Well, that’s a generalization, but it seems pretty clear that words of encouragement from our peers in the academe doesn’t happen often enough. I mean, there’s a dichotomy between wanting to make a name for ourselves and at the same time being really, really happy and proud of other people when they succeed. When we are really, really happy for others, we aren’t letting them know well enough, which translates to when it is our turn to be proud of our achievements, we don’t get enough encouragement from our peers.
Kurt Squire, professor at UWisc Madison, and a driving force in the new wave of video game studies, recently posted a comment about how Bill had a positive influence on his life when he was going through graduate studies and again as a new professional. I wonder if he ever told Bill that, and it makes me have to relook at myself and wonder if I’ve been letting others know how much influence they have on me. Come to think of it… Kurt, we hardly know each other but you’ve always been very helpful whenever I sought advice. Thank you.
The former dean of engineering at UW and more recently the chancellor at UCSC, Denise Denton , recently committed suicide. No one has formally said this, but it is generally understood that Bill also committed suicide. What is it about this profession? I think part of it is that we aren’t letting each other know we appreciate each other as people and as academics.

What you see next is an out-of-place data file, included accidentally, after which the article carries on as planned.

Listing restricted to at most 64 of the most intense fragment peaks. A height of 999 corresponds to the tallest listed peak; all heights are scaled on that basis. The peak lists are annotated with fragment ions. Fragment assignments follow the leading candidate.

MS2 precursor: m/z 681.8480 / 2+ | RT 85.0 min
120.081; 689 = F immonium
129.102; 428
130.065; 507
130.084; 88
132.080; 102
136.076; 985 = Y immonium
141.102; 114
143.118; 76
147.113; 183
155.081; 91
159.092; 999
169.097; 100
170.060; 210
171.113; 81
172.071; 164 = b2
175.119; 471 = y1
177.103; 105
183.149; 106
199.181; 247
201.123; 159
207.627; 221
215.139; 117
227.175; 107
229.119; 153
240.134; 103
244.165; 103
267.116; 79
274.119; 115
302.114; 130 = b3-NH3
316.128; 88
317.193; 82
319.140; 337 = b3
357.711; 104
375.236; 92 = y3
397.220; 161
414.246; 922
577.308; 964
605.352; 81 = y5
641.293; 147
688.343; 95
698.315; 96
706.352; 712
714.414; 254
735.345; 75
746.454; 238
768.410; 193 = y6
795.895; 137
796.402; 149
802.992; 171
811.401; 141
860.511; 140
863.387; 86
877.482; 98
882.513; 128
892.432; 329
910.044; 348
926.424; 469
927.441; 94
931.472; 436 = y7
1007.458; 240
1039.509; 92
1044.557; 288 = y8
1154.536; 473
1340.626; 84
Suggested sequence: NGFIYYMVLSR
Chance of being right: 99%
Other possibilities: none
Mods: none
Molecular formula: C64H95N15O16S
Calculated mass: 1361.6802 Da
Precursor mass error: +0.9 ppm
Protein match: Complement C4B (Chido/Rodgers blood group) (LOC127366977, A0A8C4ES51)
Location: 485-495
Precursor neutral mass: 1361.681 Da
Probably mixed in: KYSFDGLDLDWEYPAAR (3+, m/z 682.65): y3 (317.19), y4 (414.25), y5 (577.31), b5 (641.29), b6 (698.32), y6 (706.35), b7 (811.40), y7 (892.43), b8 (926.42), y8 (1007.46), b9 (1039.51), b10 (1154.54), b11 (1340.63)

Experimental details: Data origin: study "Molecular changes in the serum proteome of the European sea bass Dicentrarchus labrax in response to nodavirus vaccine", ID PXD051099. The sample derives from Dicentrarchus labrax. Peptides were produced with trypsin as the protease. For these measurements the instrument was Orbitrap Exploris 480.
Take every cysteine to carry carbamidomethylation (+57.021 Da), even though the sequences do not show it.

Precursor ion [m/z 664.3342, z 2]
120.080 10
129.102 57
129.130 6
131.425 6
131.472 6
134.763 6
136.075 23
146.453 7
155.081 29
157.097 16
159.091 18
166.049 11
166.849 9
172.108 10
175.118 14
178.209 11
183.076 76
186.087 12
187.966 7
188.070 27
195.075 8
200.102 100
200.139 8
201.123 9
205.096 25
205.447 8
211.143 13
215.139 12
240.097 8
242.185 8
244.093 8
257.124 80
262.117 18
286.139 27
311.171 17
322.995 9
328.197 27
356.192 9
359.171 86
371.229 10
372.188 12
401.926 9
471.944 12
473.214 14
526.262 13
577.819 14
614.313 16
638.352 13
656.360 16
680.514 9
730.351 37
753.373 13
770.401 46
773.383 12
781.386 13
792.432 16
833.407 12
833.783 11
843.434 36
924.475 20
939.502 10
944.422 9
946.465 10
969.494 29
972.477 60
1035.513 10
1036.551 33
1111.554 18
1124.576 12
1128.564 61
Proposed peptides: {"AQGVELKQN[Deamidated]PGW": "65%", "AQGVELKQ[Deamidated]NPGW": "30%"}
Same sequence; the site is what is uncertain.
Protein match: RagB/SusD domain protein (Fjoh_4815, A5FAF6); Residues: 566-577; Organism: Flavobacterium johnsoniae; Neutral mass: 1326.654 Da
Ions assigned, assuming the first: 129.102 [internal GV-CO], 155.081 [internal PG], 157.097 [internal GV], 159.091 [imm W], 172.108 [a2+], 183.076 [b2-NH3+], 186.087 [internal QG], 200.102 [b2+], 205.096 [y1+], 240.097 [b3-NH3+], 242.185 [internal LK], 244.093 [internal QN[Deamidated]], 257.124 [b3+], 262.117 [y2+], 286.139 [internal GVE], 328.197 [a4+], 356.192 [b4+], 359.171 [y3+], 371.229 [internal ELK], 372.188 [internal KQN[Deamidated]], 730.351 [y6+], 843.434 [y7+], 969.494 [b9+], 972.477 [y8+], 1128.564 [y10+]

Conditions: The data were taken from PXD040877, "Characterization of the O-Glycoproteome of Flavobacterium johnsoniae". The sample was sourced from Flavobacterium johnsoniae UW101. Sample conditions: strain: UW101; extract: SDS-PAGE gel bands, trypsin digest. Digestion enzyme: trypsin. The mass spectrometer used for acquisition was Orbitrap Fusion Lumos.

It also has been a minor shock to my world view. For some reason I had always assumed acts of suicide were typical of angsty teens or 20-somethings going through deep depression. To see two people who were nearing the end of their successful careers… I dunno… shock. Makes me wonder about what success means.
So, a friend from high school, Grey, was here during the crazy week of papers, professor deaths, and emotional turmoil. My apologies to him for not being able to devote as much time as I had hoped to gaming.
We and another high school friend of ours who also lives in Seattle did, however, get to make it to a monthly boardgame fest held by a couple who work for Wizards of the Coast (well, at least one of them does I think). Anyway, they have a lot of games. We played Killer Bunnies, some color-matching card game, Cartejena, Witch Trial, some ship moving collect and sell resources at ports game, and that archeological dig game with the tokens… Sheesh.. I need to remember the names of these games better.